Labor’s Income a Growth or Decline?

Foreign competition may pose some threat to American laborers, but this article points out that it is technology that has become the real threat. As factories automate more and more tasks fewer and fewer workers are needed in the industrial production chain. Even as the economies grow, labor sees fewer and fewer gains. There was a 4% decrease in labor incomes between the 2000s and 1990s. The share of income going to labor and capital used to be viewed as fixed; the decrease in labor incomes shows that this theory may not hold true. If gains are increasing in an industry who is receiving this added income?

Owners of capital have received much of the added income while laborers have seen a decline. The fact that labor abroad(China’s Foxconn) does represent 3.3 percent of the 3.9 percent decrease in labor share for Americans. Technology has lead to increases in highly skilled and poorly skilled labor and decreases in middle range skilled jobs.

With the increased expense for many companies of providing insurance for their employees. Automation of labor may actually make more sense with the opportunity cost of one more employee who needs medical insurance in contrast to one more mechanical arm.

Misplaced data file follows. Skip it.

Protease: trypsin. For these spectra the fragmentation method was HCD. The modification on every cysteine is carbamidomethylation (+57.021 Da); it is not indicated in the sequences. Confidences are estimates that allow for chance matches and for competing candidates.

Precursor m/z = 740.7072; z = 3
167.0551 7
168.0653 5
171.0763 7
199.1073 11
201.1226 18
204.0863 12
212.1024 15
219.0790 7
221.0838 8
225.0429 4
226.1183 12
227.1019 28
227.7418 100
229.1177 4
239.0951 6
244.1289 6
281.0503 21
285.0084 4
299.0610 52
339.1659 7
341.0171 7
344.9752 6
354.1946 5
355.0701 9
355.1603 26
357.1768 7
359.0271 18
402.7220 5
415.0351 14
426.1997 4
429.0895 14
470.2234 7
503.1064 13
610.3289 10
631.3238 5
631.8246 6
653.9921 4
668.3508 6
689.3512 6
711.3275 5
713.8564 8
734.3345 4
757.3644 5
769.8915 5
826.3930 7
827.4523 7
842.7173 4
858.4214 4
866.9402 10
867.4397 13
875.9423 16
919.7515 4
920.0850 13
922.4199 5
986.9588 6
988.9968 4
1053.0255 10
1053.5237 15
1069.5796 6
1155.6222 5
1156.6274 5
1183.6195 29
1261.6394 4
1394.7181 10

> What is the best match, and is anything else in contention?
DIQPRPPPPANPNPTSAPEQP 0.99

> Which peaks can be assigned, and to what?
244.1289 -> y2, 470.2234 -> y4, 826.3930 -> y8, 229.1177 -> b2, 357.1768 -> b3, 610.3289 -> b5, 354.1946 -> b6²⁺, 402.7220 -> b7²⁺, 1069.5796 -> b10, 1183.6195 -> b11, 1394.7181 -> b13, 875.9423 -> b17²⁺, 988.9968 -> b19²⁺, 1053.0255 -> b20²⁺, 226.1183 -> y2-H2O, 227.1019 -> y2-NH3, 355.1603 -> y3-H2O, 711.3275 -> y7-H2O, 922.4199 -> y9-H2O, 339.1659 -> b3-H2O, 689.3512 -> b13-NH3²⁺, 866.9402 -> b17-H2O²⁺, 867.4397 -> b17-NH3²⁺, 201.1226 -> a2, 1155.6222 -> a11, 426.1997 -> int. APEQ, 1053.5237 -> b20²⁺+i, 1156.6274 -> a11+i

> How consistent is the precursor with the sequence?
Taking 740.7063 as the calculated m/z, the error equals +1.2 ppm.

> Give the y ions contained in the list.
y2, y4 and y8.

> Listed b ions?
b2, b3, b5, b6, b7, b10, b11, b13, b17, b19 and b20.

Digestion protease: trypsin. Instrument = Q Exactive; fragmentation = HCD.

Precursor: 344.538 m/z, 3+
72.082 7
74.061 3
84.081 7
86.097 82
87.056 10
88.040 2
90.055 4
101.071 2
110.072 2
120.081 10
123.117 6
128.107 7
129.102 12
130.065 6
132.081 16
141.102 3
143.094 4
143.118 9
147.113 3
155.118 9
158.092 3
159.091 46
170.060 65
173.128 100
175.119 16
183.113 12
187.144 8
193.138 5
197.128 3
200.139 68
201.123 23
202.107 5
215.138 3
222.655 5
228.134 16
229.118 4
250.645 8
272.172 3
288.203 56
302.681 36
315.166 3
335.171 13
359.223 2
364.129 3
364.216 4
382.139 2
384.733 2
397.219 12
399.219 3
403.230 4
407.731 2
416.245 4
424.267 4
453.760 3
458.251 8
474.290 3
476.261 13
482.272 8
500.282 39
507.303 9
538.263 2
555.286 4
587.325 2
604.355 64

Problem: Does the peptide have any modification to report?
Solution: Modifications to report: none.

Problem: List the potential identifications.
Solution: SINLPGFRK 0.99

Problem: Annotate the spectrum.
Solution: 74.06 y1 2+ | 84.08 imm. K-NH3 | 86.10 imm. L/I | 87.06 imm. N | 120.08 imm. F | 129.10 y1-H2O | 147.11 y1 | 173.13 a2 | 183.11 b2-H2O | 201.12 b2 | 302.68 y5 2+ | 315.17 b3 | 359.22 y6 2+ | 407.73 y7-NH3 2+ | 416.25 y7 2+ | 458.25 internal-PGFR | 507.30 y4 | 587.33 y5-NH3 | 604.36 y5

Works Cited

http://www.economist.com/news/finance-and-economics/21588900-all-around-world-labour-losing-out-capital-labour-pains

2 thoughts on “Labor’s Income a Growth or Decline?

  1. One interesting aspect of the falling labor share the article points out is that, “the cost of investment goods, relative to consumption goods has dropped 25% over the past 35 years.” Making substitution for labor easier on companies, while has the negative effect of falling labor share, should have benefits to the consumer. Utilizing new technology should reduce costs for firms, of which, at least part should be passed on to consumers. Determining whether or not these benefits outweigh the costs should rely on exactly how the reductions in cost are dealt with among all industries.

  2. I think this trend is part of the broader trend of the Industrial Revolution over the past 200 years. As middle skill jobs in industry disappear, it is important America has the requisite schools and institutions to retool our workers for tertiary sector jobs.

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